Kate Schapira asked 100 people to tell her one thing about their town’s past or present. Over 60 people responded and she used the responses to write poems relating to the word, ‘town,’ in her 2010 book, Town. This is not unusual for Schapira, as she has authored other chapbooks made by other people. Though this one is very different in its content and layout from her more feminist poems; but her poetry seems to do something for her, and that’s help her pay more attention to her words and what they mean and keep a realness in mind by being local.
Some of the responses she received for Town contradicted each other in facts. This was an amusing finding, since she assumed everything that everyone told her was true, and so she explored how to make these contradictions exist together. The main question she attempts to address, is ” not whether we live differently in the same world, but how.” She also uses categories overlapping each other by putting words randomly scattered at the top of the pages, replacing titles. For example, on one page the words are, ” disaster, contradictions, haunting, commerce/currency,” on different lines with varied spaces between them. Another page reads, “custom/law, food, changes,” again with different spacing and placement. In some cases, two poems collide and divide each other, but in a controlled manner like streets and alleys. For example, these poems overlap every other line:
In the teeming profusion of summer lacewings file,
Nobody ever gets married here.
street games gather like mist around the island.
Dealers, wannabe gangsters, sulky
breakers, bad elements,
Fingernail moon covers everybody home,
hungry ghosts, that fein-grained black dirt
we know so well glitters with glass.
from miles around to the town’s many gates.
Lowlives, loveliness, the low lights.
On other pages the poems are broken up similar, but are actually part of the same poem. One can surely get a sense of what makes up the heart of a town with repeating words throughout like streets, water, schools, churches, people, graveyards, and what’s a town without “Main Street?” Secondary words include flowers, banks, money, newspapers, and factories. One main word throughout is ‘change.’ A town is constantly changing as things are built, people move in and out, the water goes up or down, money comes in and out. Or as Schapira says in one poem, “Sometimes in the town, intentions change.”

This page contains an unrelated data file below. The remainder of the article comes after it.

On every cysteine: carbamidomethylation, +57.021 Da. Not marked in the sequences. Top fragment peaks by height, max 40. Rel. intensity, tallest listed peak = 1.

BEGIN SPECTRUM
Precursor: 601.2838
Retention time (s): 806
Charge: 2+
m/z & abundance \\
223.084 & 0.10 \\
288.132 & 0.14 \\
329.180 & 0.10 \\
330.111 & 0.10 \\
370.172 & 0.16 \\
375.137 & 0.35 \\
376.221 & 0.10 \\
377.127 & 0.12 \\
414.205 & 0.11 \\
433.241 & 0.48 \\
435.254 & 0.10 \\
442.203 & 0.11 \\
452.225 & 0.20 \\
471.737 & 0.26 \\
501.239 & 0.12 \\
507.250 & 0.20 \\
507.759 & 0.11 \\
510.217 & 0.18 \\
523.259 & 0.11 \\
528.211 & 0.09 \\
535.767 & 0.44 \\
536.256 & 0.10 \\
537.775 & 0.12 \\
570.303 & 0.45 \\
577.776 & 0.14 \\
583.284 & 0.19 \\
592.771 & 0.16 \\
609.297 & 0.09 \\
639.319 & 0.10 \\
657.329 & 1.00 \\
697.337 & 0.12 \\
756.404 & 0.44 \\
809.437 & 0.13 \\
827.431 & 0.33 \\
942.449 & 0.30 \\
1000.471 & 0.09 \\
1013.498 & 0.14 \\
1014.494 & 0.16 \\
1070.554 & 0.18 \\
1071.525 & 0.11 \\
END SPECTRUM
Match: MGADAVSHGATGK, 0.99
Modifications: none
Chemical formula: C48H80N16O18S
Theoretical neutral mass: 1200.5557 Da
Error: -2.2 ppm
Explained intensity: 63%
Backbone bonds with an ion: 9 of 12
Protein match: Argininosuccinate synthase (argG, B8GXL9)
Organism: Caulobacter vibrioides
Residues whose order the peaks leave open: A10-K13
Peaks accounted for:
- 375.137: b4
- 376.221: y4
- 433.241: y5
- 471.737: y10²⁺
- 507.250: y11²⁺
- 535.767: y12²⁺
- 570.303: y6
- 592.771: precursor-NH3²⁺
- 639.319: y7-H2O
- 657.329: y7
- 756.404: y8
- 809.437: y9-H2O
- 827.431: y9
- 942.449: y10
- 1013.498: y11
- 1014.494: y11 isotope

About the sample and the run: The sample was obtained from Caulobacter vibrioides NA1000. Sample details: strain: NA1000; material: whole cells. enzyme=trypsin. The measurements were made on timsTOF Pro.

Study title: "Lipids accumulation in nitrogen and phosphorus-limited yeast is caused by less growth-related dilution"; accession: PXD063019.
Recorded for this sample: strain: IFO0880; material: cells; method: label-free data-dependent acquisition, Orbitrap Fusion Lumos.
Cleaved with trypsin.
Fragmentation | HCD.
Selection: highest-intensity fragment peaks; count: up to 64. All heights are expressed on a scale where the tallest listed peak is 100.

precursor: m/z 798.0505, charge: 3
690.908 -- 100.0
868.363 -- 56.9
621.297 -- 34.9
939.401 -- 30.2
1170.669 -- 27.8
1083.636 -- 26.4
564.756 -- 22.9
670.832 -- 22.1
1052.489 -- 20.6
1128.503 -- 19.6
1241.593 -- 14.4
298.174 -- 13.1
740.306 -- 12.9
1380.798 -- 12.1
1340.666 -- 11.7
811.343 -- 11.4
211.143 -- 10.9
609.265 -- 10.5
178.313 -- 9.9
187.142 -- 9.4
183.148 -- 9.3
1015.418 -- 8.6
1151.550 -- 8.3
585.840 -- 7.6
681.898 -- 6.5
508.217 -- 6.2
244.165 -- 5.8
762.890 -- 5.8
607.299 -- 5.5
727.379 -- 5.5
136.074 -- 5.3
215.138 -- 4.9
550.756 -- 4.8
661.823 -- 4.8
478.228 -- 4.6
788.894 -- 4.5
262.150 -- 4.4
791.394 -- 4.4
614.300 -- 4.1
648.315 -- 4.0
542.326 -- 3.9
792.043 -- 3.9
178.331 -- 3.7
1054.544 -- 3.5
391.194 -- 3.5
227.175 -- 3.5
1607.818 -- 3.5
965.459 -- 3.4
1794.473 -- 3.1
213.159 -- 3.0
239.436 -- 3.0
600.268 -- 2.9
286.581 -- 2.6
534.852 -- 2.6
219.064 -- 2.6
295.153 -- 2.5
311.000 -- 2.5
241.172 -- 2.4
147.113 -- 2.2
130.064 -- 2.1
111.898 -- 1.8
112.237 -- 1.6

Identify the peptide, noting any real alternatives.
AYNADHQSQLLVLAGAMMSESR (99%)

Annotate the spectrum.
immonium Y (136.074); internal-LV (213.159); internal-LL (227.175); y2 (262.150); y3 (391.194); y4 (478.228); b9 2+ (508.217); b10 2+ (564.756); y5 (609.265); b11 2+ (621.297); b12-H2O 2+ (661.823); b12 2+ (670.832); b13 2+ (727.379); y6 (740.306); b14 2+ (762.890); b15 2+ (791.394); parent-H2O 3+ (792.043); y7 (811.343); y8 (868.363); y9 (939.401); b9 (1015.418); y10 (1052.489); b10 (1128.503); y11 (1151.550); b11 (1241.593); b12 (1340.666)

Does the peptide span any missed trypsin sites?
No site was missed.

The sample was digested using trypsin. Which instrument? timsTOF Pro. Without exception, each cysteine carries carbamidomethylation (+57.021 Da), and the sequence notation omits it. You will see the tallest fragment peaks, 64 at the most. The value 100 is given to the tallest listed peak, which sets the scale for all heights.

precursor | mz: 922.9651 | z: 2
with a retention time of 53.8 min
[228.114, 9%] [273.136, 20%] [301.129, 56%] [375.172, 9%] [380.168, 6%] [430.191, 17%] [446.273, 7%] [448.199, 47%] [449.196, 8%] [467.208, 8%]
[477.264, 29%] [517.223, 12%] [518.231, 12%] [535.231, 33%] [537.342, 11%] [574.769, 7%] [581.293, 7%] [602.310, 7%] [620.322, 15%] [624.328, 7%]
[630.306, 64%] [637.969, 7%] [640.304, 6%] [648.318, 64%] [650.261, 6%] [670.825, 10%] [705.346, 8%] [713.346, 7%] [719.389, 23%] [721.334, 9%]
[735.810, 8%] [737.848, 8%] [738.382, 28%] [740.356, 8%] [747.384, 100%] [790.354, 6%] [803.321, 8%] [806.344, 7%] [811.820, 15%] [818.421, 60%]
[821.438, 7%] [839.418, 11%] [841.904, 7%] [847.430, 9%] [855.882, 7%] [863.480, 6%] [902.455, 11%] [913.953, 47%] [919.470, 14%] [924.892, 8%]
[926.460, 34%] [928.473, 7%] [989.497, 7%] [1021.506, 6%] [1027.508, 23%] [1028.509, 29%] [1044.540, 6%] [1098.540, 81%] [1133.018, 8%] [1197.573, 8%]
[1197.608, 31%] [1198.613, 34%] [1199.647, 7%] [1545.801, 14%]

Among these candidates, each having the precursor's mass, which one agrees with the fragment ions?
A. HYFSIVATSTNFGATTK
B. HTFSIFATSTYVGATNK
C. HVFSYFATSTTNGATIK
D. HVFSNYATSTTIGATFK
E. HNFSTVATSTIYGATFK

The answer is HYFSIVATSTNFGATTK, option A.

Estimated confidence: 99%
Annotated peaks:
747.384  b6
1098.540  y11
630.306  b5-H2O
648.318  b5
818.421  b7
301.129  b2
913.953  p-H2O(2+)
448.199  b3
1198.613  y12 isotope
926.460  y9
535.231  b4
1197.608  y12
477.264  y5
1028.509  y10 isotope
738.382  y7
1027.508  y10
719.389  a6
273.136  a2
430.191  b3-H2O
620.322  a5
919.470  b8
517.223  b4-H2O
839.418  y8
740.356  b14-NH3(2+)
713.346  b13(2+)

Another important part of a town expressed in this collection is the people and what they do. For example, one poem reads, “People meeting who hadn’t met for years, it was like a party, kissing, wrestling, their backs to the tree.” This quote is actually from one of the sections that run throughout the book called, “From the Dreamwall.” Though this is never explained, perhaps these are actual dreams she or others had. Another story about the people of the town starts with, “She was the heroine. He was the organist and town drunk.”
Each poem is quite different yet is written in Schapira’s style. It’s almost like each poem is its own unique house within the same town. The actual town is never mentioned and is not important. It’s interesting to take note that all the explanations of the process of the book are in the back of the book, so that the reader first experiences the book as is and without explanation. Perhaps it’s like one would experience a town they are driving through without having read a brochure about it beforehand. The beginning does list all the contributors with Schapira’s name in bold, all under the title of “Town Council.”
Town can be compared to the play “Our Town,” by Thornton Wilder. “Our Town” is about an average town’s citizens. Scahpira can be seen as the Stage Manager, who in “Our Town,” guides the play, takes questions from the audience, describes the locations and makes key observations about the world the play creates. Schapira asked for contributions to Town. She describes the location, and uses her material to draw conclusions about the world and how we see it. In “Our Town,” Wilder’s character Emily says, ” So-people a thousand years from now-this is the way we were in the provinces north of New York at the beginning of the twentieth century.-This is the way we were: in our growing up and in our marrying and in our living and in our dying.” As Schapira attempts to answer “not whether we live differently in the same world, but how,” Wilder poses the question in “Our Town,” “Do any human beings ever realize life while they live it? -every, every minute?”
The message in Town, and one that connects humans to the town, is expressed in a “Dreamwall” section, “This is what keeps the town a town and the dream a dream: the assumption that humans will only be replaced by other humans. The difficulty of finding any one over the sound of the sea. We return to the town in dreams. It’s our civic duty.”
Kelly Frankenberg is working towards her MFA in Creative Writing from the University of New Orleans. She studied writing under former Julliard playwright resident, Kira Obolensky and currently writes for Examiner.com. Her work has appeared in songs, newspapers, magazines, books, and the web. She recently wrote and illustrated the Minnesota State Coloring Book for Minnesota’s Governor’s Residence Council. She’s currently working on her first graphic novel and memoir. www.kellyfrankenberg.com